The verdict should allow homeowners Rawson and Sarah Groves Hobart to more easily sell their house at 1540 Newlands Ave., although the process already cost them thousands of dollars and a prospective buyer. The saga put the couple, both 48, at the center of a property rights controversy that has frustrated Burlingame residents, Realtors and officials who fear older homes could be subjected to similar scrutiny.

San Francisco-based architectural firm Page & Turnbull said in a report released Friday that the 87-year-old home should not be protected under the California Register of Historical Resources. As a result, the future owners will be free to plan construction on the home.

Specifically, Page & Turnbull's report said the two-story home was not architecturally special, never played host to famous inhabitants and was not part of any significant historical events.

Rawson Groves Hobart said Monday the entire process, including the $3,000 report and expenses to restage the house for sale, cost his family about $7,500. "I've got a senior in high school that's going to college next year, and that $7,500 is really important to us," he said, adding that their former buyer is no longer returning their calls.

The couple in late September
had a deal in place to sell the house, which was on the market for $2.25 million. But Vice Mayor Cathy Baylock, their neighbor and longtime Burlingame Historical Society member, said she was legally bound days later to submit a resident's research from 2004 that details the history of their street and the surrounding neighborhood.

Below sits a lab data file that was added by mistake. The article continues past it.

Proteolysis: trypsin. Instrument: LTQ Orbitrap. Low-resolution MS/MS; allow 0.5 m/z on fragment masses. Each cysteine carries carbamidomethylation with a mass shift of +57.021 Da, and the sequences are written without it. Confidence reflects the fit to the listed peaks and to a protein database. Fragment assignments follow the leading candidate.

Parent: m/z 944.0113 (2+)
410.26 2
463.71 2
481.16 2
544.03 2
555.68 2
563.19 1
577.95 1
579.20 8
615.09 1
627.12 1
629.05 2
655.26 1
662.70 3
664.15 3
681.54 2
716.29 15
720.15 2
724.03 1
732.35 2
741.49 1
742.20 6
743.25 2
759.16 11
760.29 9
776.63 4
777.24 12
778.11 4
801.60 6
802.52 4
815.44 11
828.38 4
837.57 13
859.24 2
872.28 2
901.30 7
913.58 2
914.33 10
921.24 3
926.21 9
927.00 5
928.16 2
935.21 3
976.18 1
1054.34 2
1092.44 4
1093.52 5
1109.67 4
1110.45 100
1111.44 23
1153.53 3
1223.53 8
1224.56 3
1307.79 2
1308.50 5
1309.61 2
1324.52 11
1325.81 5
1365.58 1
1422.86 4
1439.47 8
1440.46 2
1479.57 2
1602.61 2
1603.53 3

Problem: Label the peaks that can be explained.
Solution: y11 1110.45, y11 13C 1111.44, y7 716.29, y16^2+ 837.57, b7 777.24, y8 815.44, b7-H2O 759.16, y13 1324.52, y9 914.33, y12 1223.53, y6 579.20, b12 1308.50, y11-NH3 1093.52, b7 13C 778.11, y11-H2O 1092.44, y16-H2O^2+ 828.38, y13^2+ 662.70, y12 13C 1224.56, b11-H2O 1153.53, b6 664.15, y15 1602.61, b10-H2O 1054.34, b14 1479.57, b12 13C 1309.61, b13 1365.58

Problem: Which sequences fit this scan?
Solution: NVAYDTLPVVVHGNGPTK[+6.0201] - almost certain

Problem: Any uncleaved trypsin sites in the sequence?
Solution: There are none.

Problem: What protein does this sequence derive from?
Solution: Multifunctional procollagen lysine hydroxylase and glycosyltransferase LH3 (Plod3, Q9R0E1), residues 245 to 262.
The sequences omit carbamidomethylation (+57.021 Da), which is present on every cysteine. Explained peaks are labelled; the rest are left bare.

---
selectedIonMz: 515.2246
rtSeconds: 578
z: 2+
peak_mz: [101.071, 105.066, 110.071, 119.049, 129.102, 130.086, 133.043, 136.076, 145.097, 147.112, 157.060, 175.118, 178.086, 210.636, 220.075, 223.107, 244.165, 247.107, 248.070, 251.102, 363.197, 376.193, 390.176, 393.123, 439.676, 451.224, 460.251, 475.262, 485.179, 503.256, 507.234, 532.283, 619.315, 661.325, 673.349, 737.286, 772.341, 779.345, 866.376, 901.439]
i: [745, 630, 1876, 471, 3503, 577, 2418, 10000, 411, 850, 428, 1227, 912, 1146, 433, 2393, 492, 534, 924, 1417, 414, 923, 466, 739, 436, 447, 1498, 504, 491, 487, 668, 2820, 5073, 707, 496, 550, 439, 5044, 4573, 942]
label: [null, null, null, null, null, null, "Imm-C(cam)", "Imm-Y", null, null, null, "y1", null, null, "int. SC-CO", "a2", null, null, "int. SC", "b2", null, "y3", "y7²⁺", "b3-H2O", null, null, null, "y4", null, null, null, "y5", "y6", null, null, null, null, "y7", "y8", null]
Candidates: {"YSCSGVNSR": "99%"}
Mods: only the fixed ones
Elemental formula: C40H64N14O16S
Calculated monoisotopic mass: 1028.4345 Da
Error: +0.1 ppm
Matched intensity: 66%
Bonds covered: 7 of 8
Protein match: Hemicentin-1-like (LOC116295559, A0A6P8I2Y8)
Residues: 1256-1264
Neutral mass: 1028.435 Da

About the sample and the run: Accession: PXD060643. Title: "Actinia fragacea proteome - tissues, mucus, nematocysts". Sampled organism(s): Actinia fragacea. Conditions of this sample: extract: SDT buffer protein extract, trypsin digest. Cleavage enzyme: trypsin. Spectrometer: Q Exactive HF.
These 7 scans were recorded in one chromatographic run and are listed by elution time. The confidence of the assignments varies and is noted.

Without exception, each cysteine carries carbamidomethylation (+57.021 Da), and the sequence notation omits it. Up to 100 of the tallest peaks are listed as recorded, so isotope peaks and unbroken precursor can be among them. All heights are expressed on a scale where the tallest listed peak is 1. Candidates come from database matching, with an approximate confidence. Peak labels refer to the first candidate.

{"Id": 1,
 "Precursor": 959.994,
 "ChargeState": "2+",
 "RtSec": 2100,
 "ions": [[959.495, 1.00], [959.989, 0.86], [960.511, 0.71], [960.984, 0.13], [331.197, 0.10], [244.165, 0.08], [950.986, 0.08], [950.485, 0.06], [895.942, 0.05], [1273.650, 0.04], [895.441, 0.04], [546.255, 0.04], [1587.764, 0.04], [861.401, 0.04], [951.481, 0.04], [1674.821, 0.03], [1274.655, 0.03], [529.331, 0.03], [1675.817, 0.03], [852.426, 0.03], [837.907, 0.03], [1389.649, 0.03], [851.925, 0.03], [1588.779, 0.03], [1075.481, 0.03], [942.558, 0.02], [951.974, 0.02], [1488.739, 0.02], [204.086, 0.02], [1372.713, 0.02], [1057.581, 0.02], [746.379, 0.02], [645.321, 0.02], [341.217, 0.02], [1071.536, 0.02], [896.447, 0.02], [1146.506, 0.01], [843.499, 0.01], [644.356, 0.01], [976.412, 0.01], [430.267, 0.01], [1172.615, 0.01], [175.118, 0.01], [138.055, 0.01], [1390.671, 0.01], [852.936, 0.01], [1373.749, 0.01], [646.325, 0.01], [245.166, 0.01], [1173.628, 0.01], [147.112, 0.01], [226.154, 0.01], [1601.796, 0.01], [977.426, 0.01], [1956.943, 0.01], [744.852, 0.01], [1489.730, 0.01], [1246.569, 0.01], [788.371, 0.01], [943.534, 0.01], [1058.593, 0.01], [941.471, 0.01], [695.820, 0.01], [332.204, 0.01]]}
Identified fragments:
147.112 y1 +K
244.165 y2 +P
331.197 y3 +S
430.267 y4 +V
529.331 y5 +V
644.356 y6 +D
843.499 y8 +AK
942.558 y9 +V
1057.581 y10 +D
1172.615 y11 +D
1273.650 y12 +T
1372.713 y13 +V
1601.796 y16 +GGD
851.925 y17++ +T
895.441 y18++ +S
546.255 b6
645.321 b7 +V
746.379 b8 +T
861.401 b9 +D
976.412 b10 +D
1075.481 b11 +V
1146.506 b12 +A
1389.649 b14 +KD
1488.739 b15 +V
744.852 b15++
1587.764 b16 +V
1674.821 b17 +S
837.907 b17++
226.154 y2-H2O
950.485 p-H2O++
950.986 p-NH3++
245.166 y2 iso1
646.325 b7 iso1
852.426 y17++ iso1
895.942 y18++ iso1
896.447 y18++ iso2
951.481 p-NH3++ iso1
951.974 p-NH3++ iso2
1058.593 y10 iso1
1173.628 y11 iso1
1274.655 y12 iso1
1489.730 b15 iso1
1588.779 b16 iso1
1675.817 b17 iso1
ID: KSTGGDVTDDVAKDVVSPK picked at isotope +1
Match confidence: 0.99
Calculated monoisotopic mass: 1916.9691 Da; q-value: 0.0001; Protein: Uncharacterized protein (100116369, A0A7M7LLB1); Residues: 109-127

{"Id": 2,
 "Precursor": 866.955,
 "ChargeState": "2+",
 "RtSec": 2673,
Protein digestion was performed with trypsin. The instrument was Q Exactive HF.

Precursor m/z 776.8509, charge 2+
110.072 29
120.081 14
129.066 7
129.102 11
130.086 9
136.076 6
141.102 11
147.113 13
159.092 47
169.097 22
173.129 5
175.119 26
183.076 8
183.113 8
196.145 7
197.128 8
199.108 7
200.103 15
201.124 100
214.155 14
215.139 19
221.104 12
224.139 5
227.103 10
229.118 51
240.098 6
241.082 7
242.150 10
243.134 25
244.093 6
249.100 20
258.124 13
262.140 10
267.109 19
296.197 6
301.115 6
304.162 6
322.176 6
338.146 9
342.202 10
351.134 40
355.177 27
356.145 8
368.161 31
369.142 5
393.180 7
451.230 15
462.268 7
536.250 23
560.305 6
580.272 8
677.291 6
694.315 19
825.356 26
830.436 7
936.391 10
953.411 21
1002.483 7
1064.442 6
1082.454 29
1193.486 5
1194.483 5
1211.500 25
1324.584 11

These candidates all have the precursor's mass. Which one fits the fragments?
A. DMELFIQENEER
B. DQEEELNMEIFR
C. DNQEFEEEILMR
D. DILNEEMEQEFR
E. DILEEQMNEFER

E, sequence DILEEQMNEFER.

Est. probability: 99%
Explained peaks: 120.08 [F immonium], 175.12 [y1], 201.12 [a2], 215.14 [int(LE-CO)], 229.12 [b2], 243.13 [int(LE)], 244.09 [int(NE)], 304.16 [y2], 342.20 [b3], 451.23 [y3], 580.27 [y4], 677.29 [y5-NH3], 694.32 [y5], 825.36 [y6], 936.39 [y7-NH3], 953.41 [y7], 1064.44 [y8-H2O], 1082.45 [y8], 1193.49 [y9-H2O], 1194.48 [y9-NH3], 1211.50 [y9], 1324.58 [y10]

The information prompted city planners, citing state law, to require a historic resources report before any construction on the home, and the prospective homebuyer backed out of the purchase.

Realtors have since begun disclosing the threat of a historic resources report to prospective Burlingame homebuyers, and city officials are debating how to prevent future historic home sale problems. Officials have placed a FAQ on the topic on the city Web site, and the item will go before the planning commission on Monday.

Baylock had suggested the city fund its own historic resources report to lift the burden from homeowners. She did not return a call seeking comment Monday.

Groves Hobart said the couple was relieved the report verified their home's lack of historical significance, although they had suspected it would.

"Personally, the most painful thing is we feel completely out of control of our home and our lives," he said. "We have felt, and we continue to feel, trapped."

He said the couple held their first open house Sunday, two days after receiving the report. He said many of the attendees merely wanted to see the house that has garnered such attention in the past month, and those interested in buying asked about the historic report.

The couple is becoming accustomed to the attention, although they don't care for it. "We sit at home at night and we see people drive by, and they slow down and they stare out the car windows at the house, and they point and chatter," he said. "We understand, but it's really desperately unpleasant."



Two Cents

If I hired a real estate agent to sell my 2.25 million house, she would be expected to know every disclosure required by law in any town she is selling property. This is her job!

Alicia Ruiz Johnson who lives in Burlingame and collects big fees for selling homes on the peninsula was negligent by not knowing disclosures in her own city.

I would think the Cashin Company would be completely embarrassed by her lack of knowledge.